Specific ethanol production rate (g l−1 d−1) determined during the fermentation of high sugar concentration grape must carried out by four wine yeasts (bsl00046 Zinfandel, bsl00001 S6U, bsl00066 EC1118, • BM45). Bars are standard deviation

Total assimilable nitrogen and sugar consumption rate

Figure 2 shows TAN and sugars consumption kinetics during alcoholic fermentation. Most of TAN present in the must was utilized at the beginning of alcoholic fermentation in correspondence with the highest rate of sugar consumption. In all the trials at the end of fermentation c. 50% of TAN was depleted; EC1118 and BM45 strains consumed more nitrogen than Zinfandel and S6U strains (Table 2). High correlation between sugar and TAN contents determined during alcoholic fermentation was observed. Strains displayed significant (P < 0·001) differences for sugar and TAN consumption rates.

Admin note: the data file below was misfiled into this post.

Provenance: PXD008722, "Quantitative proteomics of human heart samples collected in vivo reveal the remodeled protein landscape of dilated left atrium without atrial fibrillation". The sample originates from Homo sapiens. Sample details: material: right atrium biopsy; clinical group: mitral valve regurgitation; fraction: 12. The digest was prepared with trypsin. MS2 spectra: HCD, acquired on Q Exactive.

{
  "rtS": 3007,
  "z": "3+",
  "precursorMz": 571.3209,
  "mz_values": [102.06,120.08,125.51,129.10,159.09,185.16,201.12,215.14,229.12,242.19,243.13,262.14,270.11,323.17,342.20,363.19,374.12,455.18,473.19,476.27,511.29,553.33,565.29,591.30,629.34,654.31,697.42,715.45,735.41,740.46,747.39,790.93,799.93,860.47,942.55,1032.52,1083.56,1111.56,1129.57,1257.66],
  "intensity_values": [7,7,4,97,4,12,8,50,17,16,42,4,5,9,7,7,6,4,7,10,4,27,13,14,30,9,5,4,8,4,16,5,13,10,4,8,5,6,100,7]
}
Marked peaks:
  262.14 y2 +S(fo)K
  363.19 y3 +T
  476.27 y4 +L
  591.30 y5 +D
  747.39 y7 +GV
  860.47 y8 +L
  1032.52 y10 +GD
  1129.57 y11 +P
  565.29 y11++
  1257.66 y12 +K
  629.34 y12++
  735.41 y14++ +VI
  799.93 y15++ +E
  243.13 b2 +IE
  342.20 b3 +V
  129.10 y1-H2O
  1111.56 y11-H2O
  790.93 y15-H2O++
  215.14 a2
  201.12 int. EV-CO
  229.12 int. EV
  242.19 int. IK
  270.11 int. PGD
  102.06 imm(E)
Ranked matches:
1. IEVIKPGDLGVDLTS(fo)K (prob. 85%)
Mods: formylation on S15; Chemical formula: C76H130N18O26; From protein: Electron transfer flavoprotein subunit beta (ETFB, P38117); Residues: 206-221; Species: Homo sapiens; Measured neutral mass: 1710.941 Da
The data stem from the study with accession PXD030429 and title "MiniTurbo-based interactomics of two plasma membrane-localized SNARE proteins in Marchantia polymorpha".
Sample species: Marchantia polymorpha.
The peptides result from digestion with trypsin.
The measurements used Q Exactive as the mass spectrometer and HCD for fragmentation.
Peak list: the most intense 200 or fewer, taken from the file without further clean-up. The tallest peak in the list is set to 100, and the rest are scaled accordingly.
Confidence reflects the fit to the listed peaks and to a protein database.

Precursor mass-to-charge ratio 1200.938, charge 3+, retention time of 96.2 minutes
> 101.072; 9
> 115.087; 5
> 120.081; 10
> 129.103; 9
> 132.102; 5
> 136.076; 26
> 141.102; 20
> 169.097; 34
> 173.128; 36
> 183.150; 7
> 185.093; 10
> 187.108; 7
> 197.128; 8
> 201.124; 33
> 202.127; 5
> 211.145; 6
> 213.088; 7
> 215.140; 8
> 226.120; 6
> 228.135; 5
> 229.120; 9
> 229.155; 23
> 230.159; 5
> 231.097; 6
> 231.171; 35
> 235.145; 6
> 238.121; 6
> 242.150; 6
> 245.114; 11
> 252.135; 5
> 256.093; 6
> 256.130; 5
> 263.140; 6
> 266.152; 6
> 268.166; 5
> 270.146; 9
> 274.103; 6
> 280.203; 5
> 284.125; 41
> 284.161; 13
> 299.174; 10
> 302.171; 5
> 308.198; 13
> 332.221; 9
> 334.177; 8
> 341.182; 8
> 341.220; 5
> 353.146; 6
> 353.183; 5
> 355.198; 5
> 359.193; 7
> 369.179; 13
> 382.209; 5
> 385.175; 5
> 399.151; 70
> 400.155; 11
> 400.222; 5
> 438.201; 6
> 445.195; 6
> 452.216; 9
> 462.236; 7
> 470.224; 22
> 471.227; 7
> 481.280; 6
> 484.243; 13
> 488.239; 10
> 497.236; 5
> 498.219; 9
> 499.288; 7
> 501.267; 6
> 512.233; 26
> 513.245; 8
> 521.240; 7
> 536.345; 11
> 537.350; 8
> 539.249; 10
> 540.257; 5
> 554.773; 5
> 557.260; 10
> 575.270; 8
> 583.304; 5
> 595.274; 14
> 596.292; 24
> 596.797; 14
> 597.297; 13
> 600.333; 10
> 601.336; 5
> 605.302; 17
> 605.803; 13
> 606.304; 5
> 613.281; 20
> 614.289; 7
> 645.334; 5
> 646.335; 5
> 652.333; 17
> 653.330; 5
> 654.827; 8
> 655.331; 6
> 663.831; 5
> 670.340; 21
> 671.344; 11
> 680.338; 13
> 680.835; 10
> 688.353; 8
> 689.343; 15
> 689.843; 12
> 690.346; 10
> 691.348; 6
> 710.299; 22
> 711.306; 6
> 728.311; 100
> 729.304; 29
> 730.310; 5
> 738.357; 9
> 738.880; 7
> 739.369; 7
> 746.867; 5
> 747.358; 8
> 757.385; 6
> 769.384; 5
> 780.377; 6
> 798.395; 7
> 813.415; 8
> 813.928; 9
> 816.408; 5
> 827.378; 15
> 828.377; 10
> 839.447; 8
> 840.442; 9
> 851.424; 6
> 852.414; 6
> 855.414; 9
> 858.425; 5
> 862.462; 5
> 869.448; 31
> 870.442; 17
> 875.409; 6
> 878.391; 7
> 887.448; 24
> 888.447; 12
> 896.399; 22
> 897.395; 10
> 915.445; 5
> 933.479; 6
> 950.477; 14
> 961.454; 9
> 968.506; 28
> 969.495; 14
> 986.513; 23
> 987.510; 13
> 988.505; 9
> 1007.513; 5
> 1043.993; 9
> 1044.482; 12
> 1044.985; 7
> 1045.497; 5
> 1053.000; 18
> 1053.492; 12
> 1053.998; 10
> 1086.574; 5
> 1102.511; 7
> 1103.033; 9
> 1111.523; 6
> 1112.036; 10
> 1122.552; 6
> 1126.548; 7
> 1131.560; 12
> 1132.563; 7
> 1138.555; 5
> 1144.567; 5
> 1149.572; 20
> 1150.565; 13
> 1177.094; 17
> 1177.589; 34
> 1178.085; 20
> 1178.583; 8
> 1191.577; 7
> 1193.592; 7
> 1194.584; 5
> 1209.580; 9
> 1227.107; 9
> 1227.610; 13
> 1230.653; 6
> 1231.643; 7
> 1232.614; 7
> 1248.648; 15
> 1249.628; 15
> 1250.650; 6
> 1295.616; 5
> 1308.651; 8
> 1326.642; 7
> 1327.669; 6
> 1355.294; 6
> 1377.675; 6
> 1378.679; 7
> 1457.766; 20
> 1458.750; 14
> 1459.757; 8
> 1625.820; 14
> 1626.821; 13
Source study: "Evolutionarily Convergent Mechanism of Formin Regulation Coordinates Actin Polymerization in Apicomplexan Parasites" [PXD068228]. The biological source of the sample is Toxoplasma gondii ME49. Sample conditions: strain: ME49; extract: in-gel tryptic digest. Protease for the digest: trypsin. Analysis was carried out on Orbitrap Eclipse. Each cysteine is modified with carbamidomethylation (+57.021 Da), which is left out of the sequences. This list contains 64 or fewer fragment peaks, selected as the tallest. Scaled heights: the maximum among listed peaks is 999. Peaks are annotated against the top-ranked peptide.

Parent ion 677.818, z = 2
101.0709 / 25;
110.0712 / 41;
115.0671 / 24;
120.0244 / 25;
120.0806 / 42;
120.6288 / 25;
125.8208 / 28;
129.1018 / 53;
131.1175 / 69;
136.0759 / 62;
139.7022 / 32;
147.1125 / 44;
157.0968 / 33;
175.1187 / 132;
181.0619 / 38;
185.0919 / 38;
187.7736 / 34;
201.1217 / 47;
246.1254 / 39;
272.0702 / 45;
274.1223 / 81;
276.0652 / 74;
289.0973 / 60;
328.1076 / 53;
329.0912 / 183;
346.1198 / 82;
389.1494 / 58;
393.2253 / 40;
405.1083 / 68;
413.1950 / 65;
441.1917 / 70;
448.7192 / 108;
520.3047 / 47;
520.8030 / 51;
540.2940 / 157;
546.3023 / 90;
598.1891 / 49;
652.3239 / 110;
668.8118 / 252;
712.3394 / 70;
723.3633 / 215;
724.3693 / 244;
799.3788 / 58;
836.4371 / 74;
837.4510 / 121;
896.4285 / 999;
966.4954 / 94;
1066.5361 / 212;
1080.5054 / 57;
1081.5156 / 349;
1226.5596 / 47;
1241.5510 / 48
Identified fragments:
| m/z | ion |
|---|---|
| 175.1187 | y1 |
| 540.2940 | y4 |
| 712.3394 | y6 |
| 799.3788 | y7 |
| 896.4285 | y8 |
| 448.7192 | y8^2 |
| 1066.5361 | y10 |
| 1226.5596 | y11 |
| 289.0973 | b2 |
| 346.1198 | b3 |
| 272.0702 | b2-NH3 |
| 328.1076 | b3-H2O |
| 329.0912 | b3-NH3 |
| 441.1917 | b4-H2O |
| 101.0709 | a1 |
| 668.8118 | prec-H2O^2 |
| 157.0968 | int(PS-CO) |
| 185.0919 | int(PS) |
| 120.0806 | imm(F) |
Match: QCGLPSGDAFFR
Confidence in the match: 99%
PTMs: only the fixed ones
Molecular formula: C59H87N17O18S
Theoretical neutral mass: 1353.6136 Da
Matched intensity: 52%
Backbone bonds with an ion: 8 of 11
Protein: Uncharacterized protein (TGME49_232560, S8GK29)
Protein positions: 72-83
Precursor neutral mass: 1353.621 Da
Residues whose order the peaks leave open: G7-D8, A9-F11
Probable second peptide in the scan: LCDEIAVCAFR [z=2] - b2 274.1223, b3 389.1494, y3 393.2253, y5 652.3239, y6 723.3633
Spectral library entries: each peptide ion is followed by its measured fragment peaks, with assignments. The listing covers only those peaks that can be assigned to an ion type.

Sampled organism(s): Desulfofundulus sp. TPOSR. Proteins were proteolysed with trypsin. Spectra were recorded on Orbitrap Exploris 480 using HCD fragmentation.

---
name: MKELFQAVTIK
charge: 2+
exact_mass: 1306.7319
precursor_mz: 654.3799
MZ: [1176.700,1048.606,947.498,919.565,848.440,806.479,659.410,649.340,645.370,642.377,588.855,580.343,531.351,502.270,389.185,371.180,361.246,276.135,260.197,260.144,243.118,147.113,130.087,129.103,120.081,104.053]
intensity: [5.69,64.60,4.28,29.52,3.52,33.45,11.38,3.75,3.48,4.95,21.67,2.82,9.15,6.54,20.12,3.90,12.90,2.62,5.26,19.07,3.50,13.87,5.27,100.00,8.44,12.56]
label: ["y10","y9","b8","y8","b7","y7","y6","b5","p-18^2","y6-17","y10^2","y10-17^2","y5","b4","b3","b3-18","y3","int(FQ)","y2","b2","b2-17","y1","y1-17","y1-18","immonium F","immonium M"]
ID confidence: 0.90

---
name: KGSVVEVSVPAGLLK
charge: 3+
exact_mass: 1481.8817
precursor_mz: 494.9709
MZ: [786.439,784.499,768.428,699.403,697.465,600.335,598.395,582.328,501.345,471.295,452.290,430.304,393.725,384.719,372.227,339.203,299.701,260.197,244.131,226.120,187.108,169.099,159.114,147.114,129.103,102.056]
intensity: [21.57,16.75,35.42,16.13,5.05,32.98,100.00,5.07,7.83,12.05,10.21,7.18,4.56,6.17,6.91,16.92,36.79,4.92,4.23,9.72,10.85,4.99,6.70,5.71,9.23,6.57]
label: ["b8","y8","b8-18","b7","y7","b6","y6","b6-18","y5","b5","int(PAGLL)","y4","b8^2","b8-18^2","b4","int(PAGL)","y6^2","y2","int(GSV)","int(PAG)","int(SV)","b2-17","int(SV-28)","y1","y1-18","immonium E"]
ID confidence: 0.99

Figure 2.

Total assimilable nitrogen (empty symbol) and fermentable sugars (fill symbol) depletion during fermentation of high sugar concentration grape must carried out by four wine yeasts (bsl00046bsl00067 Zinfandel, bsl00001bsl00000 S6U, bsl00066bsl00084 EC1118, •○ BM45). Bars are standard deviation

Table 2.  Specific sugars and total assimilable nitrogen consumption (TAN) rate and TAN content in the wines obtained from the fermentation of high sugar concentration grape must carried out by four wine yeasts
 ZinfandelS6UEC1118BM45
  1. Values ± standard deviation are average of three independent trials.

  2. qinline image, qS, maximum and average sugar consumption rate (g l−1 d−1) respectively.